I went into The Righteous with sky-high expectations. I know that can be a dangerous game, as unrealistic expectations can ruin even excellent films, but I couldn’t help it. This movie has gotten some rave reviews ever since it debuted at last year’s Fantasia International Film Festival (including from Horror Obsessive’s own Alix Turner), so I was expecting greatness from it. And I’m happy to say that I was not disappointed.
The Righteous was written and directed by Mark O’Brien, and it stars O’Brien himself, Henry Czerny, and Mimi Kuzyk. It’s about a couple named Ethel and Frederic who is grieving the tragic death of their young daughter, and in the midst of their grief, a complete stranger named Aaron appears unexpectedly on their front lawn. He’s injured and lost, so the couple invites him inside their house, but it soon becomes clear that there’s more to this man than meets the eye.
I have to be honest, as much as I loved The Righteous, I was bored with it for the first half-hour or so. I just found Czerny’s and Kuzyk’s performances as Frederic and Ethel rather bland, so their characters simply didn’t resonate with me. I get that these people were grieving, so they probably didn’t feel like showing a lot of lively emotion, but that’s no excuse for them to be boring. I’ve seen much more intriguing portrayals of grief that have kept my interest from beginning to end (for example, last year’s The Night House), so for this part of the movie, I was actually pretty disappointed.
But then I came to a scene where Aaron and Frederic have a conversation late at night, and everything changed. Aaron came alive as a character, and he in turn breathed new life into Frederic and Ethel as well. All three of their performances were fantastic from this point on, so I was utterly captivated by everything they said and did.
In particular, The Righteous has a number of monologues in it (each main character gets at least one), and in my opinion, these scenes are where the cast do their best work. Every time one of these actors gave a monologue, I hung on their every word, completely enthralled by both what they were saying and the way they were saying it. In fact, they were so good that they could’ve read out of a phone book, and I still would’ve happily sat there and listened to them.
On top of that, once Aaron comes alive as a character, he slowly builds up a sense of mystery about him, so I couldn’t help but want to learn more about him and find out why he was really there. It starts out pretty subtly, with little clues here and there that can easily be explained away, but soon enough, you come to a point where you know there’s something up with him.
He soon begins to reveal bits and pieces about himself and his real reason for showing up out of the blue, and as he does that, The Righteous just keeps getting better and better. A lot of films build up intriguing mysteries but then struggle when they have to let us in on their secrets, but not this one. The answers here are just as good as the questions, so every time Aaron pulled back the curtain a bit, I just became more and more hooked.
All of this leads up to an absolutely harrowing climax that features some of the most intense horror I’ve seen all year. I obviously don’t want to spoil anything, so I can’t say much about it, but I will say that it manages to reach these great heights with an absolute bare minimum of violence and gore. It’s not entirely bloodless, but it relies much more on suspense and paying off on the tension the characters built up throughout the rest of the movie, and the way I see it, that’s much more effective than any gore-soaked climax could ever be.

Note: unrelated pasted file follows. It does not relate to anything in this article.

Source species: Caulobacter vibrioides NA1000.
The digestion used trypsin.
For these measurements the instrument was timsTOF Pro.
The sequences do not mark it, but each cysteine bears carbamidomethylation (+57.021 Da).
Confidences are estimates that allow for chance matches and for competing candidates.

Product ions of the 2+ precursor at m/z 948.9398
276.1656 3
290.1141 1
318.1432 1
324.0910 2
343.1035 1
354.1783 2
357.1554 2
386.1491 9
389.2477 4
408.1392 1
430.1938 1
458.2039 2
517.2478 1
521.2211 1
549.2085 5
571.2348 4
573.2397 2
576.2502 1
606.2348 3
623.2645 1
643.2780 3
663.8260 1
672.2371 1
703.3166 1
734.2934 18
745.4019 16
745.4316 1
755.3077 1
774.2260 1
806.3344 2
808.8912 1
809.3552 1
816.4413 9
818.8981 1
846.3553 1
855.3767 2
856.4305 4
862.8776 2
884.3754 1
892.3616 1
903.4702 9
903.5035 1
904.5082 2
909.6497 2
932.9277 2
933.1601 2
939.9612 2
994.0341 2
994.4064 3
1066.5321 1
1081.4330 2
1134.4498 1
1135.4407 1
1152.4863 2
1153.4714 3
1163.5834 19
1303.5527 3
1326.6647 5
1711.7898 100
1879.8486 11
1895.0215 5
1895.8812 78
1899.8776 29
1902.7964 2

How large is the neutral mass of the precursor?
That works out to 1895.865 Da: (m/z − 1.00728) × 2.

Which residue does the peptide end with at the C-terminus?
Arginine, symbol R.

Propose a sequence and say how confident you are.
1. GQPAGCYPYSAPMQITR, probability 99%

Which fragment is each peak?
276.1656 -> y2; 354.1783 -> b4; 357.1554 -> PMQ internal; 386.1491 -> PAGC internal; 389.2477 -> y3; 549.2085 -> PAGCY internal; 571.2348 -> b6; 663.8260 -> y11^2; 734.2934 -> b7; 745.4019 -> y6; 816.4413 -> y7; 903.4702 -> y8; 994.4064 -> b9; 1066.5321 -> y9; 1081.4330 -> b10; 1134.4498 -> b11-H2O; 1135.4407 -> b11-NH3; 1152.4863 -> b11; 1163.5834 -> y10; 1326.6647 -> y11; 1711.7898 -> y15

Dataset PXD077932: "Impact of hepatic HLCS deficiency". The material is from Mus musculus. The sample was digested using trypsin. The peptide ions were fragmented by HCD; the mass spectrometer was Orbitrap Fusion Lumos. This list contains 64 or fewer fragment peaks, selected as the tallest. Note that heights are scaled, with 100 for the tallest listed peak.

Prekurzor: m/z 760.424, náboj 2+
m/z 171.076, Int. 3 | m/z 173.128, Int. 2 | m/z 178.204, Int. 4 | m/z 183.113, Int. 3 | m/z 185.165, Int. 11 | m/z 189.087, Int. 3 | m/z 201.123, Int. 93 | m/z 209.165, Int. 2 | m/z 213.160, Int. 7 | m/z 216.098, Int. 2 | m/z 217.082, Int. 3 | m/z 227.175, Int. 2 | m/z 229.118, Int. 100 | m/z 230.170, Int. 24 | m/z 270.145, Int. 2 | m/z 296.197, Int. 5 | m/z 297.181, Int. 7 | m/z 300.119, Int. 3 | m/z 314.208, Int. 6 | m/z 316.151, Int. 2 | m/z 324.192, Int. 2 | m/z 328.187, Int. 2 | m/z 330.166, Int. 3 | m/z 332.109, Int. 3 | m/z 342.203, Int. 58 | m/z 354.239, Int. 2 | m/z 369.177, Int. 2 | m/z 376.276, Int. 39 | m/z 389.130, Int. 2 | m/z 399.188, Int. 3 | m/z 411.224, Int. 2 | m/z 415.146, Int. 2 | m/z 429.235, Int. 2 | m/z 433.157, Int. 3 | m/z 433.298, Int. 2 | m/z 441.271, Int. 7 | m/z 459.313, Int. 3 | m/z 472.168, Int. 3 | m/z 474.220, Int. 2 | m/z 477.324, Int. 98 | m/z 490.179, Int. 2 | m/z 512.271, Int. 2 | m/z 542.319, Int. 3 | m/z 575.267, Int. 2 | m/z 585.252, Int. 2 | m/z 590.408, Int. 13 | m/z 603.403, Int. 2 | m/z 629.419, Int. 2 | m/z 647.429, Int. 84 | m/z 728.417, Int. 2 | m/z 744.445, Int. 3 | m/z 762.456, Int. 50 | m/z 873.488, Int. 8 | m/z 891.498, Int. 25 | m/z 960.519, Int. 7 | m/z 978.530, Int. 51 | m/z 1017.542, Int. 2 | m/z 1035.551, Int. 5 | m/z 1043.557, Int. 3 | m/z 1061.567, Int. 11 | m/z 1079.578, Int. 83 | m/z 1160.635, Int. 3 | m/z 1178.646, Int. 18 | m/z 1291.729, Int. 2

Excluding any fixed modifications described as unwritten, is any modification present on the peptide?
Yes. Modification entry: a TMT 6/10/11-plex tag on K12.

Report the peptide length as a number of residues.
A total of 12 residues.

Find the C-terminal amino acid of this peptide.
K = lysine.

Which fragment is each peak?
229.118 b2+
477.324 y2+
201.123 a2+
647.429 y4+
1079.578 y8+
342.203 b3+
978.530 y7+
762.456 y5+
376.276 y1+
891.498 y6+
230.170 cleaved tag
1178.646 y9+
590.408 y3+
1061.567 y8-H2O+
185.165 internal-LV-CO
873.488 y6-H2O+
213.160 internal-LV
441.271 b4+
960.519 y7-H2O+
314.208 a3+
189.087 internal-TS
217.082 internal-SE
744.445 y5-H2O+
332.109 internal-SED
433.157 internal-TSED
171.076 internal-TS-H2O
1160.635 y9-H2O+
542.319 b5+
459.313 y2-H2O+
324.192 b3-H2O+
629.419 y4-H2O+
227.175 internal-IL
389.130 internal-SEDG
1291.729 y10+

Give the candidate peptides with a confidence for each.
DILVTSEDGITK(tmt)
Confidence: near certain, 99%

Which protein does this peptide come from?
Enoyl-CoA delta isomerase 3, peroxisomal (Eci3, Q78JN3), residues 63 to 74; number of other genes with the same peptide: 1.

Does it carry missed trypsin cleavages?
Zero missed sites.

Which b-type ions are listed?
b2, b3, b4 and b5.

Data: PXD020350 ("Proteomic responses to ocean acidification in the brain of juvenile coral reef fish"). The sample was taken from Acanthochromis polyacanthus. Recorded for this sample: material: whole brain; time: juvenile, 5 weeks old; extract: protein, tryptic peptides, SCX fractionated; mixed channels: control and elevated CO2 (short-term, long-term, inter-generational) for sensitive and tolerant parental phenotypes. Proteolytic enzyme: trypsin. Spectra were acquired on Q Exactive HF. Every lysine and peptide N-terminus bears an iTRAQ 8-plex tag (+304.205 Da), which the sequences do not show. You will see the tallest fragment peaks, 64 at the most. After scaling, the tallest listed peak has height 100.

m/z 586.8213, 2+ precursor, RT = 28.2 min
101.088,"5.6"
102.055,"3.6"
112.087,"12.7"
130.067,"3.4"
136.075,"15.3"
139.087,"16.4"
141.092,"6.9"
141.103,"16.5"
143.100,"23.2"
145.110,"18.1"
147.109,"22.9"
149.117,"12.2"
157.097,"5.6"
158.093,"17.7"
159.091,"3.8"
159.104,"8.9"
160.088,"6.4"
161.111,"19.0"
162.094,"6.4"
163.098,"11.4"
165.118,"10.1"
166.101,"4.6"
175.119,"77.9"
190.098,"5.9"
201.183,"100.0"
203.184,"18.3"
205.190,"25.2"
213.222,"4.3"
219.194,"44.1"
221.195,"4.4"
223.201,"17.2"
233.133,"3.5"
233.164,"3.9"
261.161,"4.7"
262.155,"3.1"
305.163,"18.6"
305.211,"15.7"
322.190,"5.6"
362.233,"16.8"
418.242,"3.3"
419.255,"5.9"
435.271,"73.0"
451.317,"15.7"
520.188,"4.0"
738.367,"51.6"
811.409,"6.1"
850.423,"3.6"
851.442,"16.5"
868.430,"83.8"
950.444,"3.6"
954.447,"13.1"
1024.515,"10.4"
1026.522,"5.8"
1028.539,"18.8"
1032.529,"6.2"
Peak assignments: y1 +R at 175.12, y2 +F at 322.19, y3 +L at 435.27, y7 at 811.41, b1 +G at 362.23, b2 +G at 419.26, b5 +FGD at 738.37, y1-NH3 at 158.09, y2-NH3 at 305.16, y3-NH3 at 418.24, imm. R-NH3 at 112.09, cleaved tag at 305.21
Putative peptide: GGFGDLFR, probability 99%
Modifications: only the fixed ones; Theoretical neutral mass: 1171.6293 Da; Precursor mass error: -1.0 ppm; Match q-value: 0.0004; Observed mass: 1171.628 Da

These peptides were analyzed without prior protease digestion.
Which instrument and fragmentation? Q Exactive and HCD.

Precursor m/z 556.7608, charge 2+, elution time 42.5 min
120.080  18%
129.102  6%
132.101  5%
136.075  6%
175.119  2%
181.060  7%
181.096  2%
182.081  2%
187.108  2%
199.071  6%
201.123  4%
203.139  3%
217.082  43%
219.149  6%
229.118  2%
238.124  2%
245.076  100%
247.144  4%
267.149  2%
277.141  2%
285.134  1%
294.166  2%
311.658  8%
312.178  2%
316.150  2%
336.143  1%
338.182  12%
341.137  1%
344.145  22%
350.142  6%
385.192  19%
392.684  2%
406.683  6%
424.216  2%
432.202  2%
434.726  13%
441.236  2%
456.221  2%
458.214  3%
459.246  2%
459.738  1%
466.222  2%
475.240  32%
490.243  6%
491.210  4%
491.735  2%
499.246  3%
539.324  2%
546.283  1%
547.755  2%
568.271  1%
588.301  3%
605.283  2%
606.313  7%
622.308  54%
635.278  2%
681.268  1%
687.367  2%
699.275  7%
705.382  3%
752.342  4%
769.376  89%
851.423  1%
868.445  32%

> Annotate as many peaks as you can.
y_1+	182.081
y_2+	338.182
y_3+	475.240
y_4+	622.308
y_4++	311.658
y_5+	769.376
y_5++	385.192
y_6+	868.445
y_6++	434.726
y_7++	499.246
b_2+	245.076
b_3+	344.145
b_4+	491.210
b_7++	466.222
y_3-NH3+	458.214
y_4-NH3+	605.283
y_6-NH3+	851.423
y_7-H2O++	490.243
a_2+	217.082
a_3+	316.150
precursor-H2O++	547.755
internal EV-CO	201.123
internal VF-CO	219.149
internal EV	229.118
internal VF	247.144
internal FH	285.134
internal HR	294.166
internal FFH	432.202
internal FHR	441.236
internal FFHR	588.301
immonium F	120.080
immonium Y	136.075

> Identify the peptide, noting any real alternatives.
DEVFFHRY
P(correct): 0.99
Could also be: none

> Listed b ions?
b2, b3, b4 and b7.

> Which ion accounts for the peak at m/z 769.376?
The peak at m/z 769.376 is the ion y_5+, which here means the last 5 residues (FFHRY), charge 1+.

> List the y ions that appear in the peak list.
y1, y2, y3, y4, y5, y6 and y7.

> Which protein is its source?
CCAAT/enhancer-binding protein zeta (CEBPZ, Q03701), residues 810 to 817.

Taking a step back and looking at The Righteous as a whole, there are two more things I want to mention about it. First, we have the cinematography. The trailer for this film looked absolutely gorgeous, and the full movie does not disappoint in that regard. It’s beautifully shot from start to finish, so no matter what’s happening on screen, it’s always a joy to look at.
Secondly, we have the film’s message. This isn’t just a nice style-over-substance movie that looks pretty. No, it tells a story with real thematic substance to it as well, and I really appreciated that. At its core, this is a simple morality tale about the sins of our past, but there’s also a lot more to it than just that. It touches on redemption, faith, and God, too, and it weaves these various themes into the story in some really clever ways.
On top of all that, I want to mention one more flaw in The Righteous as well. Frederic and Ethel are deeply religious Catholics, but the movie doesn’t do a great job of depicting the Catholic faith. In particular, there are a few scenes where Frederic talks to his parish priest about his struggles, and the priest sounds about as authentically Catholic as Taco Bell is authentically Mexican. As excellent a job as Mark O’Brien did writing this film’s dialogue, when it came to the Catholic stuff, it felt like he skimped on his research and just made it up as he went along. As a Catholic myself, I found that a little irritating, and every time it happened, it took me out of the movie just the slightest bit.
But in the grand scheme of things, that’s a very, very minor complaint, and even when you combine it with the lackluster first half-hour, I still can’t recommend The Righteous enough. Like I said before, I went into it with sky-high expectations, and I was not disappointed. In fact, I was more than just not disappointed. Despite my expectations, I was still blown away by how good this movie is. It’s the best film I’ve seen all year, and I wouldn’t be the slightest bit surprised if it’s still at the top of my list come December. Granted, this film isn’t going to be for everyone, but if you like slow-burn artsy horror, I think you’re going to really love it.